The first true Finnish movie musical, released in 1940 by Suomen Filmiteollisuus (“SF” for short, hence the title), though some would grant this honor to Suomi-Filmi’s Meidän poikamme merellä (“Our Boys at Sea”, 1933), a film showcasing the Finnish navy as well as the singing talents of composer Georg Malmstén. The songs for SF Parade were also composed by Malmstén, who appears in a small role, but the true stars of the film are Tauno Palo and Ansa Ikonen, already well-known from romantic comedies of the ’30s such as Everybody’s Love and Substitute Wife. They would go on to star in the studio’s next musical and one of the most popular Finnish films of all time, The Vagabond’s Waltz of 1941.
SF Parade was originally shot in the summer of 1939 to showcase the studio’s stars, nearly all of whom play characters with barely-disguised versions of their actual names (and include such luminaries as future Inspector Palmu Joel Rinne, here appearing as “Jopi Rintee”), as well as to offer a sort of guided tour of Helsinki in preparation of the planned Olympic Games of 1940. The Winter War of 1939–40 put an end to those and many other plans, including the premiere of the film (originally planned for New Year’s Eve 1939), which was to take place two months after the end of the Winter War, in May 1940. At that point the film had acquired a wistful quality as a time-capsule from the last “summer of innocence”. Of the three hit songs that Malmstén composed for the film, the poignant ballad “Näenhän valoisan taivaan” (“I See the Sky Above Shining”) possibly struck a chord with the original audiences more than the buoyant and optimistic tunes “Nuoruuden sävel” (“The Melody of Youth”) and “Potkut sain” (“I Got the Sack”).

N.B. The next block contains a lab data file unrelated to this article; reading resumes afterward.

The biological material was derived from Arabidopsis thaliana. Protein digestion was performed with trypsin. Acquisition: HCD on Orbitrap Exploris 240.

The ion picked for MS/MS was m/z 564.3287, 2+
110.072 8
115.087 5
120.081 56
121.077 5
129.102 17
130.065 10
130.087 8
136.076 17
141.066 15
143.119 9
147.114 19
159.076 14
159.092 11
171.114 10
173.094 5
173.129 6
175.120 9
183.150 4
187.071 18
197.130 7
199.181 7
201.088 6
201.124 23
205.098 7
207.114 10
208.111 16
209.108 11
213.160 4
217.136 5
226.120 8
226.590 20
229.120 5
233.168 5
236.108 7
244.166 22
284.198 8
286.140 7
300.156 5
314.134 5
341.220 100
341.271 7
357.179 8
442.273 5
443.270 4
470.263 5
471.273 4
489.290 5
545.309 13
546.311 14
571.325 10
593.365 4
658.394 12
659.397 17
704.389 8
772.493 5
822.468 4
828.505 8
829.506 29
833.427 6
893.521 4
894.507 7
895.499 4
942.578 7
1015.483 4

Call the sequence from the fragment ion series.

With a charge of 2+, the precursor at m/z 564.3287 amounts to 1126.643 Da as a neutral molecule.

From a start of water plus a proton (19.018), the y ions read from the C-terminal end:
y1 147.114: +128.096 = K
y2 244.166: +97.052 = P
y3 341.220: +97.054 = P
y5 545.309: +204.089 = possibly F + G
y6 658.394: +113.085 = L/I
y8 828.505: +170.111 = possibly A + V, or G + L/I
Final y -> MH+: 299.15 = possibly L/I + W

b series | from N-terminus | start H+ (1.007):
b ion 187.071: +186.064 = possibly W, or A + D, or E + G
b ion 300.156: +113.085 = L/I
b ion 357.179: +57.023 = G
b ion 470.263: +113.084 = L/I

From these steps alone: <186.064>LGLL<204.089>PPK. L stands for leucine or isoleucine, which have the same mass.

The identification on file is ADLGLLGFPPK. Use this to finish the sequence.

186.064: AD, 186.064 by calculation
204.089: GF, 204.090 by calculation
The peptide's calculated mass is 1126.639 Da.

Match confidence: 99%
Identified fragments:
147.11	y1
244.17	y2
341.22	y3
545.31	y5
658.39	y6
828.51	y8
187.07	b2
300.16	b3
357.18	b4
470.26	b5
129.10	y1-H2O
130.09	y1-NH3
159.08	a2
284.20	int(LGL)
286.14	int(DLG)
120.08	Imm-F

Film historian Peter von Bagh was a great admirer of the film and included several fragments from it in his city symphony Helsinki, Forever (2008), including what he describes as “the most beautiful camera movement in Finnish cinema”: Ansa Ikonen watching wistfully out of her window at the cityscape of Helsinki, a brief shot encapsulating “a romance with the city of Helsinki”. The shot is not quite as poignant the way it appears in the movie (with a different music accompanying it) and the briefly seen cityscape is actually just a poster hanging outside the studio-set’s window. However, thanks to its picture-postcard aspect, the film captures probably more authentic shots of Helsinki than any other pre-war production, including the recently built Parliament House (1931) and the Olympic Stadium (1938). Though the film is still fairly rudimentary as a musical and at turns endearing and embarrassing in its naivety, it does the influence of the best Hollywood musicals of the 1930s: the montage showing the spreading of the “song craze” around Helsinki is a capsule version of sorts of the famous “Isn’t It Romantic” sequence in Mamoulian’s Love Me Tonight (1932), while the violin-playing ballerinas in the film’s finale seem to have been borrowed from “The Shadow Waltz” number in Gold Diggers of 1933.
2.46GB | 2h 22mn | 915×572 | mkv
Language(s):Finnish, English, German